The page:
Watering schedule, or how you might be slowly killing your houseplant

Watering schedule, or how you might be slowly killing your houseplant

Tldr: scroll down for the conclusion

As the days are getting shorter, many houseplants are going into their winter sleep. Especially in the North of Europe there’s not a lot of daylight, and plants really need sunlight to grow. As a consequence, your plants will drink a LOT less than they do during growing seasons (spring and summer). The risk of overwatering becomes massively higher this time of year.

As we know most of you have a lot of different plants at home, all with their own needs, it therefore stands to reason that it’s just not possible to expose them all to a one size fits all watering schedule.

Even if your plants have very similar needs, a difference in light can make one plant utilize loads of water, and another one hardly absorb any at all. 

Some general pointers:

the larger the pot, the slower the soil will dry out.  Think a tea towel versus a bed sheet in a tumble dryer. 

plants grown in brighter conditions generally drink more than plants in grown in lower light. The more photosynthesis that is going on will naturally reflect on the amount of water needed to facilitate this magical process. 

if the air is very dry, your plant will naturally be more thirsty. We have the process of transpiration to thank for this. 

local proximity to an air conditioner or heater dries out your plants environment quicker


Consider what your plants like: some plants like the soil to dry out in between watering (most aroids), and so they need more time in between waterings. Other plants might be native to more humid conditions, and these optimaly should never be allowed to dry out.  Make sure to research your plant collections watering preferences individually. Perhaps group together plants requiring similar watering patterns together. 


A good rule of thumb would be to get the know the weight of the plant with pot when it’s wet and dry. Making regular rounds and lifting up each plant will tell you which plants need watering.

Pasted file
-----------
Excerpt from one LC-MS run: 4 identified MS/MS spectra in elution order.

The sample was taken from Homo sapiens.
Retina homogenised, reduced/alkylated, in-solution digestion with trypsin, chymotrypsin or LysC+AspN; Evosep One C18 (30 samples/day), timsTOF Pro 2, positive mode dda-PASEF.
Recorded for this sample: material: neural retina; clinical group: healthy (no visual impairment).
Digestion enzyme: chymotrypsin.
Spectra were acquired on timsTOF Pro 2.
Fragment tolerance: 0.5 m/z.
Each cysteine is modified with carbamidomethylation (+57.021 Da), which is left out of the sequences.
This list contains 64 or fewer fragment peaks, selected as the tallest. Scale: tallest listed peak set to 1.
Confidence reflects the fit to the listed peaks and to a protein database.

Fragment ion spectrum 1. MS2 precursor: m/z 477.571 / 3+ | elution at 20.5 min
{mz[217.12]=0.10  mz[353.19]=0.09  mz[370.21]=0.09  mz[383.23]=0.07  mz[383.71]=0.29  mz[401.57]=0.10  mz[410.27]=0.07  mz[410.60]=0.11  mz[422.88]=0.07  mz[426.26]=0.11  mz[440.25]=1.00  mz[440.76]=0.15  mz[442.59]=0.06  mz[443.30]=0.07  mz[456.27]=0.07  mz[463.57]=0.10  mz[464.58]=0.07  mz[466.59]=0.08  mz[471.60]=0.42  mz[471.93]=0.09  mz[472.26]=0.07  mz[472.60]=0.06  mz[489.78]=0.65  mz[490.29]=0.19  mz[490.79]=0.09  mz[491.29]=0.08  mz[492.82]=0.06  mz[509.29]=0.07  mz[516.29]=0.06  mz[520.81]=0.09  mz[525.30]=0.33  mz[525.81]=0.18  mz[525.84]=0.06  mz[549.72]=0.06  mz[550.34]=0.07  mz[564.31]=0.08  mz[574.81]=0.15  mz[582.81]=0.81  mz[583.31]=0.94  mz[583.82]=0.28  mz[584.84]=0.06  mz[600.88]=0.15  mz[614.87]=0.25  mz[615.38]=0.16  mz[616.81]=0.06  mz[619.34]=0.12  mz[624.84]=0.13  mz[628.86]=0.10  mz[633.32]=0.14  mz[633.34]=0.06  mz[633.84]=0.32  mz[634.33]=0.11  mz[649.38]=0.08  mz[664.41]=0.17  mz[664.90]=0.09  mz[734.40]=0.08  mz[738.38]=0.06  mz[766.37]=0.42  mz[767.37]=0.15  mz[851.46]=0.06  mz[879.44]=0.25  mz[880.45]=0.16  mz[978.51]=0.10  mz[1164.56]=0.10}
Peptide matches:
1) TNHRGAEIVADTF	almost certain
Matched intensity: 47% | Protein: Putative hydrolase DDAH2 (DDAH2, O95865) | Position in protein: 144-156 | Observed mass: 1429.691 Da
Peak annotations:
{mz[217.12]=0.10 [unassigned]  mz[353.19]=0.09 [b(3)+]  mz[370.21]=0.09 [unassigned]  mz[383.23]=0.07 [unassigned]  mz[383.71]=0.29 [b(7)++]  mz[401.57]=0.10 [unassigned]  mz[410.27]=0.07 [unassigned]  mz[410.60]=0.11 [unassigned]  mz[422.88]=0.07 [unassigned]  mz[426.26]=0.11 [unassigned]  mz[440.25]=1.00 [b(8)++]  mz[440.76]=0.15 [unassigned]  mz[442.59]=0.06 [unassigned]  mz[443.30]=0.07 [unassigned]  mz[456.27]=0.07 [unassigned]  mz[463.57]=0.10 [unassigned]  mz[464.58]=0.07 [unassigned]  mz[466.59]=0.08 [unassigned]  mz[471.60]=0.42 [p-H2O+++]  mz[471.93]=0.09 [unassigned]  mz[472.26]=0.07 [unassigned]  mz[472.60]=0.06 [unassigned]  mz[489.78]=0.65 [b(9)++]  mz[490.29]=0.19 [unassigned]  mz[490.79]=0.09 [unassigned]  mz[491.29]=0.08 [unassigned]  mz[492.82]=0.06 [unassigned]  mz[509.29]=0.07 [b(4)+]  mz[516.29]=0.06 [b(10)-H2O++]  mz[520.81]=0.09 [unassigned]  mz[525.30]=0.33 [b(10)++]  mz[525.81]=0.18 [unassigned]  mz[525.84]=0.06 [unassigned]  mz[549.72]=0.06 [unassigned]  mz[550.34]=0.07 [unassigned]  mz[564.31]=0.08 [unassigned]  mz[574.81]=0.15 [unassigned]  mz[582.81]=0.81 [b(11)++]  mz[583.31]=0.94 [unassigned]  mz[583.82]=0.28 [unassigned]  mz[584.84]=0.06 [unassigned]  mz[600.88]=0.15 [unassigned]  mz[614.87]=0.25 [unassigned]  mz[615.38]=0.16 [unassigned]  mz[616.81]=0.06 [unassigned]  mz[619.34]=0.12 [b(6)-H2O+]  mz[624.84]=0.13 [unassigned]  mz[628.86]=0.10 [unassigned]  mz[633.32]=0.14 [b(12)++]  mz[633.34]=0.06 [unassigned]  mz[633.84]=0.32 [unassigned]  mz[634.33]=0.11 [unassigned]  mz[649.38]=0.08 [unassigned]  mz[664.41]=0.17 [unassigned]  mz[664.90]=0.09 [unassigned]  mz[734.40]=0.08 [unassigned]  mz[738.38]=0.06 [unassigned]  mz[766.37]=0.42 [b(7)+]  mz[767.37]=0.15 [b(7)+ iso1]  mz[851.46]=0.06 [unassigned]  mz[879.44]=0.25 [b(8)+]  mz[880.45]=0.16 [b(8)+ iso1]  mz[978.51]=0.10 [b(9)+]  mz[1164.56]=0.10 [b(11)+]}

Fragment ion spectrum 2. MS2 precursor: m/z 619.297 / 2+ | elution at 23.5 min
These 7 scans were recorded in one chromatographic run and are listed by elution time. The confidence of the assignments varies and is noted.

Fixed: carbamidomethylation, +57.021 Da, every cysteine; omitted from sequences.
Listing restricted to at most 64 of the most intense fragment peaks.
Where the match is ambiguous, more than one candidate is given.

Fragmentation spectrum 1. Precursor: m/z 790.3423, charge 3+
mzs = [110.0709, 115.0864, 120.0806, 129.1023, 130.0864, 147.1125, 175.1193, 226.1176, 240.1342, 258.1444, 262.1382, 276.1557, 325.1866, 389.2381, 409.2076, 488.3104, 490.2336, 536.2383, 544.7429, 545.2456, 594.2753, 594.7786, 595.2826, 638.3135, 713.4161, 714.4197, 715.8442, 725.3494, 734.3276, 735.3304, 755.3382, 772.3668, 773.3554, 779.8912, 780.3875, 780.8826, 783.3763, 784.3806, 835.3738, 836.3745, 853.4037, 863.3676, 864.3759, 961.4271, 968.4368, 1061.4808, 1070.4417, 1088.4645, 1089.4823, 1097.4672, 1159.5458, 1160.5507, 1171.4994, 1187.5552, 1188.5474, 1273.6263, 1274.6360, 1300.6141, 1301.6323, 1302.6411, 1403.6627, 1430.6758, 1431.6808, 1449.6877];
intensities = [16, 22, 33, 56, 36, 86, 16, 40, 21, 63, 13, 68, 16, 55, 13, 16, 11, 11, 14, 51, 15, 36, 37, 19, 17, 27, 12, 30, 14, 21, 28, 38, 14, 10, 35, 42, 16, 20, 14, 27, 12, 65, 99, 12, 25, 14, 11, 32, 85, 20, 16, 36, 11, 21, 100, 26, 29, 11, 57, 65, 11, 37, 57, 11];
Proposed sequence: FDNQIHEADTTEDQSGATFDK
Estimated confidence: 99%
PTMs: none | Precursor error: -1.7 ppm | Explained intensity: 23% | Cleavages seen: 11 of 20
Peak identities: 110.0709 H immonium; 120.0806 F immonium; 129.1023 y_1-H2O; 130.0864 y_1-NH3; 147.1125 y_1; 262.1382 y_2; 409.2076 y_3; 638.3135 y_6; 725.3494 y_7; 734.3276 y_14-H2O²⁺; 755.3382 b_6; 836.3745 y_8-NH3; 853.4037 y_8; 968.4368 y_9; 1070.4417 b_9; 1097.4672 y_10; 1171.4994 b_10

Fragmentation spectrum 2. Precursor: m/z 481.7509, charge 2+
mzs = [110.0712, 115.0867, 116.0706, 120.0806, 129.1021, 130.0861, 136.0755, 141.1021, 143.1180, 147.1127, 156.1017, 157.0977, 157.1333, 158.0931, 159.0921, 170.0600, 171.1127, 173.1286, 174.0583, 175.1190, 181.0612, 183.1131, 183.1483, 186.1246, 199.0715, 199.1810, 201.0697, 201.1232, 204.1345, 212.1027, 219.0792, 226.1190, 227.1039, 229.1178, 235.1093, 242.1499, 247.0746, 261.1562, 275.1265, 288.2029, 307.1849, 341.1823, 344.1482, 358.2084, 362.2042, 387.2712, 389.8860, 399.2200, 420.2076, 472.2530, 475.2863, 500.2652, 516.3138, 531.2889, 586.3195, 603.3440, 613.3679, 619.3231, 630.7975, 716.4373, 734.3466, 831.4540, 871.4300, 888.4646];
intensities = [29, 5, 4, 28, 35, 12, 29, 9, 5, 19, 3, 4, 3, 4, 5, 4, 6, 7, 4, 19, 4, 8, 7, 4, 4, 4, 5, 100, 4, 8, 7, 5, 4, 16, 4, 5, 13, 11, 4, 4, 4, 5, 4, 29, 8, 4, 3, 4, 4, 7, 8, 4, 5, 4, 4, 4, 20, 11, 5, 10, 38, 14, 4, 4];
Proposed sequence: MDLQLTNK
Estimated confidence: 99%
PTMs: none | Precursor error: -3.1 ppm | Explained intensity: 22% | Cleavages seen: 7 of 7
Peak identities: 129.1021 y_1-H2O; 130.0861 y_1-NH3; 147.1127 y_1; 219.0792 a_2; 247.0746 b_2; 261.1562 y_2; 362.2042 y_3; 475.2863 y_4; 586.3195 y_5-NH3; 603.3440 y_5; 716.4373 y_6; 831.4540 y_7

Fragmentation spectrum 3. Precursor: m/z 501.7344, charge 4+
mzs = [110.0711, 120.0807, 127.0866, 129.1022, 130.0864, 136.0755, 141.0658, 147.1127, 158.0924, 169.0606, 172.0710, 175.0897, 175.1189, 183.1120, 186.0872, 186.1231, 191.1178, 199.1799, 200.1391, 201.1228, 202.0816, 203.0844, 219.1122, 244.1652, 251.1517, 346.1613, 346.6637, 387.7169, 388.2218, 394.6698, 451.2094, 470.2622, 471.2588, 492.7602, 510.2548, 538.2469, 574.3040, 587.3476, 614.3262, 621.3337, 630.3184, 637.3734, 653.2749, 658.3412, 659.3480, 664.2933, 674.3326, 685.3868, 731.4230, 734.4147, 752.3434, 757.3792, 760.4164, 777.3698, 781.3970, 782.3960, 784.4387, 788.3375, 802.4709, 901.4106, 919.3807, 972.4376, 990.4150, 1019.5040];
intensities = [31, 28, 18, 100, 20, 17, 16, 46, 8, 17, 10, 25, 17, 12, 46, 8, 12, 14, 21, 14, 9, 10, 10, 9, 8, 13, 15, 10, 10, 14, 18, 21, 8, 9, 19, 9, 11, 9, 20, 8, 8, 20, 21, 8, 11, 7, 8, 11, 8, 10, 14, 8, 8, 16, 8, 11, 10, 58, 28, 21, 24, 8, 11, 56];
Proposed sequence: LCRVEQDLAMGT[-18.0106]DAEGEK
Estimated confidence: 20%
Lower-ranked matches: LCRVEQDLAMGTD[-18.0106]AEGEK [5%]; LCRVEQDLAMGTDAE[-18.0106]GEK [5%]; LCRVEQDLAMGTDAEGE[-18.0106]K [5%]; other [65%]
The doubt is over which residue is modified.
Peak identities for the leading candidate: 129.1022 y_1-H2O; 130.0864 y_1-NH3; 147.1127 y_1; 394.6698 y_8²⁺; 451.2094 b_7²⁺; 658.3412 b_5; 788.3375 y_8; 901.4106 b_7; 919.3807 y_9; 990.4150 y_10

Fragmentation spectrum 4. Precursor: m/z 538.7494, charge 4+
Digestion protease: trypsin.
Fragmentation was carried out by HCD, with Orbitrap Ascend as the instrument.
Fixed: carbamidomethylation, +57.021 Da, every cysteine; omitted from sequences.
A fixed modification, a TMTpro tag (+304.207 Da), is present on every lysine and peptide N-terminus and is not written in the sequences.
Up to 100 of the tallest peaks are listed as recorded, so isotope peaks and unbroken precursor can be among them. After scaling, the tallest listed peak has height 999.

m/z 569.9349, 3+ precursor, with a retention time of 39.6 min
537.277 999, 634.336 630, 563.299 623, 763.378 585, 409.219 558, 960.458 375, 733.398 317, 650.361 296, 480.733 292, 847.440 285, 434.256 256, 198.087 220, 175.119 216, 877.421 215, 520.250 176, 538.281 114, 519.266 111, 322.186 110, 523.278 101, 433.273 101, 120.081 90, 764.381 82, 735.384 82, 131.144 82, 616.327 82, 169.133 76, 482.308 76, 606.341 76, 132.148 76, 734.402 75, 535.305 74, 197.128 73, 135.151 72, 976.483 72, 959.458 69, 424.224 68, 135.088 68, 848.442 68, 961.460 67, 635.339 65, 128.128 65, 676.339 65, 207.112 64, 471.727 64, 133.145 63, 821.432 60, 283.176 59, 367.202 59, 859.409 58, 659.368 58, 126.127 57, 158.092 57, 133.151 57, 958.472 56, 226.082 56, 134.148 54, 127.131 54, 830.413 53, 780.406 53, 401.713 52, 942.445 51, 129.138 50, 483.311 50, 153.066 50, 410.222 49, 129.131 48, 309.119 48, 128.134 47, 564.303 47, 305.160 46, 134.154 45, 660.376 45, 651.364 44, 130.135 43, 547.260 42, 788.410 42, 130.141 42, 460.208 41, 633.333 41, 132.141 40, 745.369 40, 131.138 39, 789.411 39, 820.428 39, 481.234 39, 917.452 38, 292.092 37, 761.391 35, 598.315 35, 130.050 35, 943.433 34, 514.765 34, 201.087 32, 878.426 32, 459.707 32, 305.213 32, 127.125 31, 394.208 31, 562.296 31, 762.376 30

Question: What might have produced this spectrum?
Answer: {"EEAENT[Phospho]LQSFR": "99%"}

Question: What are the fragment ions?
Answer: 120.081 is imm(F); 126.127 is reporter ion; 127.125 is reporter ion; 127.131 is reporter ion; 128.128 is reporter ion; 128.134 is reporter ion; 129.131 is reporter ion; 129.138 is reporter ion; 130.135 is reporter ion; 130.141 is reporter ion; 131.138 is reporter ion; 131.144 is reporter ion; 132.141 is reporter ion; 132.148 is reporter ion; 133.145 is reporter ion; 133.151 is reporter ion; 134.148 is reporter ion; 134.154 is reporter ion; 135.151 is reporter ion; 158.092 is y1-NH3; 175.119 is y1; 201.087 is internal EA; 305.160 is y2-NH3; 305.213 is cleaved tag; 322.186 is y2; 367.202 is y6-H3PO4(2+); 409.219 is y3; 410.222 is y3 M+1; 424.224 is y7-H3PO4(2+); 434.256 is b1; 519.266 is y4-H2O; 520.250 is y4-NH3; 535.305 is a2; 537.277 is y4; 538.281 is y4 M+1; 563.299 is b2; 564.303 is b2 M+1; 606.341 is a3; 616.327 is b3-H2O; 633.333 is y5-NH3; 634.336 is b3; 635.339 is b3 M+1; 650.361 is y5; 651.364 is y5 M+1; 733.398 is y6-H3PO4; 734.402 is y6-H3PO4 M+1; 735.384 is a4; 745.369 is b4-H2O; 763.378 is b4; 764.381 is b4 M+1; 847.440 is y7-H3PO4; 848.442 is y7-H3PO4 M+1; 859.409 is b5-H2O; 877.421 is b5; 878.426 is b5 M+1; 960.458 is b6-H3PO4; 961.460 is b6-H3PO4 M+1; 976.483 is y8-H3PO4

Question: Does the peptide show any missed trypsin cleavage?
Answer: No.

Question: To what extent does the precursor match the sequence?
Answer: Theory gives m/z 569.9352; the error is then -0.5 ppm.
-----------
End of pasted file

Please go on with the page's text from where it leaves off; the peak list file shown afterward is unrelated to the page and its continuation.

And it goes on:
What you could do is make a spreadsheet where you log when you have watered your individual plants last, get to know their average watering needs (is it every week, every 10 days,…) Bear in mind that the schedule you make for summer should not be continued blindly in autumn and winter. As mentioned before regularly lifting your pots will give you the best indication that a change in habit or needs has occurred. If you consider all these things, it would make sense to check all your plants say once a week (or twice if you have very thirsty plants and/or optimal growing conditions) Pay particular attention to changes in Spring and Autumn.  Summer and Winter tend to be more consistent where you can afford to let your guard down a bit. 


With winter in mind, don’t be surprised though that some plants will not need watering for several weeks or more. The monstera variegata is a perfect example of that: it hates having its feet wet, and the white parts get brown in a heartbeat when you overwater. Personally I only water my MV at home when it gets a little bit droopy. Downside of being an underwaterer is that the plant will grow slower if you only water it once a month in summer 😉 


In conclusion: there is no one size fits all watering schedule for house plants, and the best way to know whether your plants need watering is still in your hands… lift up the plant and feel the weight 😉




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